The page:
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  • All Quiet On The Western Front [VHS]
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All Quiet On The Western Front [VHS]

52 customer reviews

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Product details

  • Actors: Richard Thomas, Ernest Borgnine, Donald Pleasence, Ian Holm, Patricia Neal
  • Directors: Delbert Mann
  • Writers: Erich Maria Remarque, Paul Monash
  • Producers: Martin Starger, Norman Rosemont, Ron Carr
  • Classification: PG
  • Studio: Carlton
  • VHS Release Date: 10 April 2000
  • Run Time: 123 minutes
  • Average Customer Review: 4.2 out of 5 stars  See all reviews (52 customer reviews)
  • ASIN: B00004I9M8
  • Amazon Bestsellers Rank: 315,275 in DVD & Blu-ray (See Top 100 in DVD & Blu-ray)

Product Description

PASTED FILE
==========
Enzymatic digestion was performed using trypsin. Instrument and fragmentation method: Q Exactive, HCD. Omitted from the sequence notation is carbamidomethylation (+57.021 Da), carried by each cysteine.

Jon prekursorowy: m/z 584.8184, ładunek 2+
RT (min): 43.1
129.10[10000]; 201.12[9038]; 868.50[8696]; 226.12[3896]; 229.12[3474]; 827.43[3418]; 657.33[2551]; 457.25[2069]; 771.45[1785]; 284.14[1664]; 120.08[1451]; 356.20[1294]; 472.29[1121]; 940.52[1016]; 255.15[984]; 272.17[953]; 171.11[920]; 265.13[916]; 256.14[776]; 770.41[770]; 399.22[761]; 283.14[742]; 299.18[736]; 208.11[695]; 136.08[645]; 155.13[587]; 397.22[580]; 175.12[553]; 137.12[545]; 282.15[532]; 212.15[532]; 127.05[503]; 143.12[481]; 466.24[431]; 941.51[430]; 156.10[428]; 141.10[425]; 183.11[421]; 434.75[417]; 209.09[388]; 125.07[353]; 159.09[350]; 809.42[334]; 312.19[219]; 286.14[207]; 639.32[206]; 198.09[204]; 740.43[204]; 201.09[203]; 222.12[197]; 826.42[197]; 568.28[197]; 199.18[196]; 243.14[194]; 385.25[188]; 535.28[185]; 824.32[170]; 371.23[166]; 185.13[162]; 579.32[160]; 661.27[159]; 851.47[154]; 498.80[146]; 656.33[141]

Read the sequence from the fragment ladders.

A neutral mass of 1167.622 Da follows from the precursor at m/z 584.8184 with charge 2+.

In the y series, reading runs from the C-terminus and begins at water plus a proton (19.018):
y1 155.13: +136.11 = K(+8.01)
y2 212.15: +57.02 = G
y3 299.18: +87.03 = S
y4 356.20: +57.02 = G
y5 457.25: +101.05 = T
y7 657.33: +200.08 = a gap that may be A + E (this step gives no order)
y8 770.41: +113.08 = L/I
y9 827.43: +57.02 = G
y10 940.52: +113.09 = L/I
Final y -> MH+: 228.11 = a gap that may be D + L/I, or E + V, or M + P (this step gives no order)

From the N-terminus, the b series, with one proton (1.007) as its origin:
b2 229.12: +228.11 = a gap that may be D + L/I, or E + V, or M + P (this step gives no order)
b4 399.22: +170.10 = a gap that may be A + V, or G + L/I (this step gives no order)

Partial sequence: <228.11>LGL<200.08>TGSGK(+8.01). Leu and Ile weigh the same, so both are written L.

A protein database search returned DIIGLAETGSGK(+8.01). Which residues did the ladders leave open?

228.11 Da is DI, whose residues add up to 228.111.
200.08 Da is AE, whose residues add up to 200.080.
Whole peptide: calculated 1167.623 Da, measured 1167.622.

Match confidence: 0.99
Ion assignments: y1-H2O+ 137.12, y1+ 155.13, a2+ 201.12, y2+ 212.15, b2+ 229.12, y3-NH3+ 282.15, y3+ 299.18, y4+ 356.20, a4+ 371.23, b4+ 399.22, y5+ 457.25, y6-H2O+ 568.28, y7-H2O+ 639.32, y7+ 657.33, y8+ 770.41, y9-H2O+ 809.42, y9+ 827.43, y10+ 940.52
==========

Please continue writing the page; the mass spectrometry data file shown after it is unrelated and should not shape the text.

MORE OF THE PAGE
Product Description

A second film version (the first was made in 1930) of Erich Maria Remarque's story about a group of idealistic young Germans recruited to fight on the Western Front in 1914. Amongst their number is the patriotic Paul Baumer (Richard Thomas), whose preconceptions are rapidly shattered upon witnessing the horror of life at the front. Ernest Borgnine, Donald Pleasence and Ian Holm also star.

From Amazon.co.uk

Taken from the novel by Erich Maria Remarque, All Quiet on the Western Front is a devastating portrait of a small group of German soldiers during World War I. In this 1979 made-for-TV version the star-studded cast is lead by Richard Thomas (The Waltons) as Paul Baumer, strongly supported by screen veterans Ernest Borgnine, Ian Holm and Patricia Neal. As both narrator and star, Thomas occasionally seems to reincarnate his familiar John-Boy persona, but does at least succeed in creating a character that has more levels than his television alter ego. After watching all of his high school buddies loose their lives, Paul returns home a changed man, conflicted in his feelings about the Army and war, and altered from an idealistic schoolboy into a fearful and humble veteran.